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Tuesday, December 24, 2013

Why Nollywood actresses don't appeal to me - D'Prince

Sexy Mavin records act D'Prince, who's also the younger brother of revered producer/musician Don Jazzy, in this chat speaks on a wide range of issues, especially those concerning his career, the opposite sex, why Wande Coal left them and many more.
What is the state of Mavin record since the leaving of Wande Coal?
Mavin is at peace. It is not just a label, it is a family. It is my home and I am happy with it. I am enjoying my contract because I am working with a great set of people who share the same vision with me about my career. So, everybody is working to take the label to an enviable height and I know God is in control of our affairs. From the boss to the least person on the label, we all work together as one big family. Wande leaving the label is nothing serious; he just had to move on to another level and challenges. We are still one big family. We still do music together and we always make sure we produce good music that people will always say good things about. You must have noticed that we know how to do it, that’s why everybody appreciates anything that comes out of that label. What matters in life is how happy you are with what you are doing and who you are working with. For me, I am very happy and satisfied with what I am doing under Mavin records.
Why did Wande leave Mavin?
Well, he left not because there was a fight; he left because he wanted to face bigger challenges. As a matter of fact, Wande had moved on long before the news broke. He was already doing his thing. The noise just became bigger on twitter. He is still part of the family.
What is your relationship with Wande Coal?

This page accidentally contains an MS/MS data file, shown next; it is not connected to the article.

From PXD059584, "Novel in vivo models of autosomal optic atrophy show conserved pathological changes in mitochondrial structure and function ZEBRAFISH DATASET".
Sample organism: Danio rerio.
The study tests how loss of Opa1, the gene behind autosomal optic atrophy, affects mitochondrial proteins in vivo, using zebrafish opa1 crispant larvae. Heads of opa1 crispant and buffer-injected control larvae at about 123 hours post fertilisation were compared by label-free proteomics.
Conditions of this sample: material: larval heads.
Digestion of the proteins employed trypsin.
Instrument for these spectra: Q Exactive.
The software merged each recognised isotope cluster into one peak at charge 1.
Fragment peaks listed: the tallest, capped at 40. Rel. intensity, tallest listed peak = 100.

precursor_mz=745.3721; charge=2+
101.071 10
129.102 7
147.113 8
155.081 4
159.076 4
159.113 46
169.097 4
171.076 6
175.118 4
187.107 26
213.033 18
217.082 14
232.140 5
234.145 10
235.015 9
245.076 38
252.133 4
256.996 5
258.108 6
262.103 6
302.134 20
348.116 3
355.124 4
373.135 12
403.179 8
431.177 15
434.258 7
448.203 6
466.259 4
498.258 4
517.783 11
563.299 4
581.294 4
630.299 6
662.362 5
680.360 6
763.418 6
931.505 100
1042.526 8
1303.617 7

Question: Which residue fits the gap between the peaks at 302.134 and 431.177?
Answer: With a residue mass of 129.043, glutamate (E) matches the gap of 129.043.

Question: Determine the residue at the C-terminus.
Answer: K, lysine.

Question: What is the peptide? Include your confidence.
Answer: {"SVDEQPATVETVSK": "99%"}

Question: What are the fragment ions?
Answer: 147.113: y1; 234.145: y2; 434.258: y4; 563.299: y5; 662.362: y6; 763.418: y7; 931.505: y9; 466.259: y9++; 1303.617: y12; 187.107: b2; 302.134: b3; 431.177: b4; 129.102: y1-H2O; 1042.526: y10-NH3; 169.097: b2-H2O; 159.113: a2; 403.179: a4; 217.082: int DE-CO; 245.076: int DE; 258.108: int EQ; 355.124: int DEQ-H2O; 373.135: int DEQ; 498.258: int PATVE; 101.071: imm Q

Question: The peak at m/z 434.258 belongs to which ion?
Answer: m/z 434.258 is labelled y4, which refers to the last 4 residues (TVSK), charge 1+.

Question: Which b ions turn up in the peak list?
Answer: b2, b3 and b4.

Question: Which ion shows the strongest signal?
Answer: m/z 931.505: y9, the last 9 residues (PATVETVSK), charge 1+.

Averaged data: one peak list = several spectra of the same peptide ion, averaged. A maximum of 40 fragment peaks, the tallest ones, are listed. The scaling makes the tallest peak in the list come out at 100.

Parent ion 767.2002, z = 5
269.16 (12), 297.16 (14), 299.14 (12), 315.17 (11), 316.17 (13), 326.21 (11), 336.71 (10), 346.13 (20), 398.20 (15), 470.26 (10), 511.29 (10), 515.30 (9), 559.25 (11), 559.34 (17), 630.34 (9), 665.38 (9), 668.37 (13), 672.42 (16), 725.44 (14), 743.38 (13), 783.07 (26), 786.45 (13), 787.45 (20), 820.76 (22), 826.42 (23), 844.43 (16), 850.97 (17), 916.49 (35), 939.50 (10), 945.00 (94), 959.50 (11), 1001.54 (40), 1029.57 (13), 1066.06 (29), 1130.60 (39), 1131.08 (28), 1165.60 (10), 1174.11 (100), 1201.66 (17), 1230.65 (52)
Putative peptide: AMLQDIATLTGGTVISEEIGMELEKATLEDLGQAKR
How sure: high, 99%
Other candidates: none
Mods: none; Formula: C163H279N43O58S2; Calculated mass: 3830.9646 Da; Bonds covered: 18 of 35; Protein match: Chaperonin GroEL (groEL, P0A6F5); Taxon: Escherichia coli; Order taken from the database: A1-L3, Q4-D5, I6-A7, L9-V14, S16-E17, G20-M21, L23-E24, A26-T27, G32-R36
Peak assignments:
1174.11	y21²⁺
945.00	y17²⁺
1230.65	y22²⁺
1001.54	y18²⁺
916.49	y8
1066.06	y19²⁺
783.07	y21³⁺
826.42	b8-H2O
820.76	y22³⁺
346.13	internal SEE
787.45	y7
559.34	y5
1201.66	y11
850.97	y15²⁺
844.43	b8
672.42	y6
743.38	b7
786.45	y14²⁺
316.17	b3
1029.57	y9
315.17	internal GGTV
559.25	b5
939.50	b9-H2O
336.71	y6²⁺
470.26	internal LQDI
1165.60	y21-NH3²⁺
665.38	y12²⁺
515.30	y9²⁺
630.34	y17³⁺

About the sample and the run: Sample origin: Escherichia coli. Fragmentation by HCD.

I have no issues with Wande. He is my brother. The relationship is cordial as before because we see often. Honestly, that Wande left does not mean it will affect our relationship; it won’t. Break-up or no break-up, you have to be thankful to God for the good life. He has blessed you with. Whether we like it or not, we remain one big family.
How did you feel when Wande Coal said he was leaving?
I felt bad initially but was also happy for him because he is happy he made the decision. You see, in life, we should allow people live their dreams. Nobody should impose anything on anyone. The break up thing is one of those things that happen with any successful record label. It is not peculiar to Mavin. Mavin remains stronger than before. Everybody is working and we are moving ahead. That somebody left or that somebody may leave tomorrow does not mean we should all stand down and look. This is one big happy family; whatever happens, we have to stick together so that we can fashion out the way forward.
During the D’banj and Don Jazzy faceoff, you were on the side of your brother, and now Wande Coal. How do you feel?
 Looking back, I have no regrets taking my stand at any time. During the D’banj issue there was not really a decision to be made at the time. Don Jazzy is my big brother. So once he discussed with me that he wanted to go in a new direction, I asked him when…
How does it feel being Don Jazzy’s brother?
It is never easy when you are related to a legend in any industry. All I can say is that the new album, which is my first, is coming out and hopefully it will be judged on its merits. I am first an individual and then an artiste, which makes me unique. Yes, being Don Jazzy’s brother is a plus. But it has not in any way robbed me of my talent or made me a lazy artiste. I am proud of who I am and as such not hiding under Don Jazzy’s shadow.” My brother is Don Jazzy and I do not live under his shadow. He is an enigmatic producer and living under his shadow will be hard for anyone. People say the same about Beyonce, Michael Jackson, Solange and The Jacksons Five. I go by this famous saying: you can lead a horse to the water but you can’t force it to drink. I believe I’m an artiste with my own principles which I apply while making my music. At the end of the day, I always let my music speak for me. I have made songs with different producers and also featured on other artistes’ songs.